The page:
boulderopal.execute_graph. Check out our robust control optimization tutorial or our various control optimization and system identification user guides to see this function in action.
boulderopal.run_stochastic_optimization, which is similar to
boulderopal.run_optimization, but allows stochastic (random) cost functions. You can see examples in our stochastic optimization and system identification user guides.
boulderopal.run_gradient_free_optimization, which is an alternative to the gradient-based optimizers, and is useful when the gradient is either very costly to compute or inaccessible. You can see an example in our gradient-free optimization user guide.
When calling these functions, besides providing the graph, you need to provide a list of
output_node_names with strings corresponding to the nodes whose values you want to retrieve from the graph.
If you haven't explicitly named those nodes while defining them, you can check their automatically-assigned names by calling the appropriate attribute,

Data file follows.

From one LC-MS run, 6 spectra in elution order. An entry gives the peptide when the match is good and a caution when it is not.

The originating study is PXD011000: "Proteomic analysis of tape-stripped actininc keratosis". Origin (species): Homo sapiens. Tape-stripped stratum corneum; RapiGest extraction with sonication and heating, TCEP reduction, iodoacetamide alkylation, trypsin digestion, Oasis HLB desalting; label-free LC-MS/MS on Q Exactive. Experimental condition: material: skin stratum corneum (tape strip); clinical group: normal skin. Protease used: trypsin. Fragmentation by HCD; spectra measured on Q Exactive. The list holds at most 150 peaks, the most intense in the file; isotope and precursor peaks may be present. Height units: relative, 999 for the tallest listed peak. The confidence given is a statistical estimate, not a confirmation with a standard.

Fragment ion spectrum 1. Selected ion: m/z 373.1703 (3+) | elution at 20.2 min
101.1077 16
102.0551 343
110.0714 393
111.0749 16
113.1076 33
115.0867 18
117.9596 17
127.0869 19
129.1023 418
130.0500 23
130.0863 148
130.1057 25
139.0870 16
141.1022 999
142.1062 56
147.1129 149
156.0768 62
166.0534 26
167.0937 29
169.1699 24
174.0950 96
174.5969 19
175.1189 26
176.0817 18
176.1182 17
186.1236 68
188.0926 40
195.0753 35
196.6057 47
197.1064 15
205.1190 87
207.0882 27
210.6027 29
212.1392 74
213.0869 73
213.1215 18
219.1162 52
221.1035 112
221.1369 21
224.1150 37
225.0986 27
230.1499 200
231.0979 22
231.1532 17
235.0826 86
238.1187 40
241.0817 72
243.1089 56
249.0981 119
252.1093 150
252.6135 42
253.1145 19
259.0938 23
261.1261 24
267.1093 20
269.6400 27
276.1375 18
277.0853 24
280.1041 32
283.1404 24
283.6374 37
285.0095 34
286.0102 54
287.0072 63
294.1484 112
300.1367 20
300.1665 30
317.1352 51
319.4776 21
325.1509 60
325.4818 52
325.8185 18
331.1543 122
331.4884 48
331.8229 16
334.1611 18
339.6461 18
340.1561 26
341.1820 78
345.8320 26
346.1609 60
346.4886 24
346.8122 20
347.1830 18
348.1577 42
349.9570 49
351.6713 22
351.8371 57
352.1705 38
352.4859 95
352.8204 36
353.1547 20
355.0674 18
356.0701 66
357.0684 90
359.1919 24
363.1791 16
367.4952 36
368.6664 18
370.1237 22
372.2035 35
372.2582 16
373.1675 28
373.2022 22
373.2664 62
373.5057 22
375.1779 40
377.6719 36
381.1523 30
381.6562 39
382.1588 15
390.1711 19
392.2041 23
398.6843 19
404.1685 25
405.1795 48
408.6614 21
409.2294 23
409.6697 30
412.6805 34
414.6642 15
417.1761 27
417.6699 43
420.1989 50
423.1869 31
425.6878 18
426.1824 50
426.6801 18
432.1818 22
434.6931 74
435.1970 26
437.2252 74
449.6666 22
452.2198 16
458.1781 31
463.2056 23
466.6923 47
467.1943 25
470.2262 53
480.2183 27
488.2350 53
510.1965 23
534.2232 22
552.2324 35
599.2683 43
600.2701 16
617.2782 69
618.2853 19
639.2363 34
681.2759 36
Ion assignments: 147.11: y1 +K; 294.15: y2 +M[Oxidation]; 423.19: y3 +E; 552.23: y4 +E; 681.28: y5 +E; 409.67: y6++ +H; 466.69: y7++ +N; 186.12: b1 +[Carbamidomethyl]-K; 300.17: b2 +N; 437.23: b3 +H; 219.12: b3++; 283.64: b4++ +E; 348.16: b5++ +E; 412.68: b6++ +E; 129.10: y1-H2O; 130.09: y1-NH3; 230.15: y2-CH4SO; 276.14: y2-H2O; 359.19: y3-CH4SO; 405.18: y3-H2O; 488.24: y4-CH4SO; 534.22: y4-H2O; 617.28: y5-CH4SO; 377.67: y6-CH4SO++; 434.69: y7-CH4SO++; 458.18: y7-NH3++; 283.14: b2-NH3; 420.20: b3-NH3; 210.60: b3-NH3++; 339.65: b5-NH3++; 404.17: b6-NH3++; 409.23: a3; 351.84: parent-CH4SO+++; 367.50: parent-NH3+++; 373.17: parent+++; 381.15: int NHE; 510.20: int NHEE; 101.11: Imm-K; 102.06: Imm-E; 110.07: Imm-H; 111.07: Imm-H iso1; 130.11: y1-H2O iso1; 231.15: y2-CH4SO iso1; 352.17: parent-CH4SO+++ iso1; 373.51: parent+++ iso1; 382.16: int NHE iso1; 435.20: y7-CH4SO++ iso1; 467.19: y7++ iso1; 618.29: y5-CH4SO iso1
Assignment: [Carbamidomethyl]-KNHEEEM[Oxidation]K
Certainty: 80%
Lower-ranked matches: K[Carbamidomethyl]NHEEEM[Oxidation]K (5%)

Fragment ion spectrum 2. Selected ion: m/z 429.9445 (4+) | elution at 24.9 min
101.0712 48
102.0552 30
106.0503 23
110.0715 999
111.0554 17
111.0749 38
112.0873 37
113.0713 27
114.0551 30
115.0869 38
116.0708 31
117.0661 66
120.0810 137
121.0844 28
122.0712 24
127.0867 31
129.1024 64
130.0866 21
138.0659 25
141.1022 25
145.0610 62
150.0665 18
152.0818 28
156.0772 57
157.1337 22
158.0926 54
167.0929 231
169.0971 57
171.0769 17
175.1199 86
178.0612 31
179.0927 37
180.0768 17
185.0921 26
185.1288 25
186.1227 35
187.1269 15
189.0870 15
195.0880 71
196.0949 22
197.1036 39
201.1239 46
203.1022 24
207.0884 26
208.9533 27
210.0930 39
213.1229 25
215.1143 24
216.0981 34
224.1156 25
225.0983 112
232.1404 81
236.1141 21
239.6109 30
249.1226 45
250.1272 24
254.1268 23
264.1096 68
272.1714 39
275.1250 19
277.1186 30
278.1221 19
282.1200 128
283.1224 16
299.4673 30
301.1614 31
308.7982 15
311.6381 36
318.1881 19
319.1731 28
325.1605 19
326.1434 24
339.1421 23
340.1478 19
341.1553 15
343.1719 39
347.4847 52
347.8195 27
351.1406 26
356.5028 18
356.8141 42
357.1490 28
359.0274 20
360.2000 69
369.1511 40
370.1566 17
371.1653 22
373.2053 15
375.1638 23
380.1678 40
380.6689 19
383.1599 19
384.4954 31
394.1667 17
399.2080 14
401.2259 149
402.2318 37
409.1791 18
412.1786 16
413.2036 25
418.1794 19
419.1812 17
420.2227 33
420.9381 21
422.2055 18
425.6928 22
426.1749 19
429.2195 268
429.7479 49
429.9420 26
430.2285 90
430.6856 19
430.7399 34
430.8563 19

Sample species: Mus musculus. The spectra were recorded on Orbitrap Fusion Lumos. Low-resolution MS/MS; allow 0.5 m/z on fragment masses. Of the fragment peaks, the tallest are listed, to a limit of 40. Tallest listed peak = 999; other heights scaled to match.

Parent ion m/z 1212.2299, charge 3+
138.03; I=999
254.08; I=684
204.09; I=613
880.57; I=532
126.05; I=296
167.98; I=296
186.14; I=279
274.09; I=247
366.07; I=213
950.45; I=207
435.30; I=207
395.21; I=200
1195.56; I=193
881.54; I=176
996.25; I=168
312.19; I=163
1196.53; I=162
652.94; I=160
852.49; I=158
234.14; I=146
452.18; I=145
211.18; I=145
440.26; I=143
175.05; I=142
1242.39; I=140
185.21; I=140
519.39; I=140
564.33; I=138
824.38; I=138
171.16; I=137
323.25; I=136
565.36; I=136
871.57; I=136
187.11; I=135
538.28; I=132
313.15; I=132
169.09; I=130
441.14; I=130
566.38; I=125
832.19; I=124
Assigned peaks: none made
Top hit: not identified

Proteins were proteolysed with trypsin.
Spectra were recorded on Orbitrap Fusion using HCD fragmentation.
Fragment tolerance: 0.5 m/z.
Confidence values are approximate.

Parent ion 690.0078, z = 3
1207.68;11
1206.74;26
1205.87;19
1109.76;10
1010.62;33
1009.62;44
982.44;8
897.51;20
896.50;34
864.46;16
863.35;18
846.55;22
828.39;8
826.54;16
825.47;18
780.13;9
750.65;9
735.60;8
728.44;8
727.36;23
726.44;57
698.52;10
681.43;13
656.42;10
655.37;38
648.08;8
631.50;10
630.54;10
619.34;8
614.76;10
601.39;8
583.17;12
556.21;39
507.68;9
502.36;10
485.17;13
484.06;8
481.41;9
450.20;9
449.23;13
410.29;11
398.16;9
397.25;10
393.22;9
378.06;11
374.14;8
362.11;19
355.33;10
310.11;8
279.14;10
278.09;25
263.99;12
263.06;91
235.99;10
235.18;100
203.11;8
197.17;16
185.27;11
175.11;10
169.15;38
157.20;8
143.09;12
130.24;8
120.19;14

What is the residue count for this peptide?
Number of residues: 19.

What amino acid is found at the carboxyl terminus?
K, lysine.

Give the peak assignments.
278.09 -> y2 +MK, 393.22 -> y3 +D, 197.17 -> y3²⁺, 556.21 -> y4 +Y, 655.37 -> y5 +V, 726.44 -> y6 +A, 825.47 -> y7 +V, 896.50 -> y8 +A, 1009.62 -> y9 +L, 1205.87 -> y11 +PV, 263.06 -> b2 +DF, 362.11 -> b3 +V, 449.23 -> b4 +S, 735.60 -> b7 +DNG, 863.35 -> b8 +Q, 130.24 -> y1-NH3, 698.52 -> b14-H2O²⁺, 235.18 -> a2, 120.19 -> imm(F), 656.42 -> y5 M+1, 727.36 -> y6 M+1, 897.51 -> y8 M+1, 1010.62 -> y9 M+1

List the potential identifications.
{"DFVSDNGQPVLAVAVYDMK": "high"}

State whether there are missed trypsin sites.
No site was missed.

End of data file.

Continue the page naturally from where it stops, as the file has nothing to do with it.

<node_variable_name>.name, and use those instead.
In the case of the optimization functions, you also need to provide the
cost_node_name of the node whose value you want to minimize.
Please refer to our tutorials and user guides for step-by-step examples of graphs being used for representing and solving various relevant problems with Boulder Opal. For instance, you can see how to use graph representations for optimal control (for calculating optimized control pulses), simulation (to understand the dynamics of the system in the presence of specific controls and noises), and system identification (to estimate the values of unknown system parameters based on measurements of the system). Our topic on improving calculation performance can give you further tips to consider when working with graphs to solve your unique and interesting problems.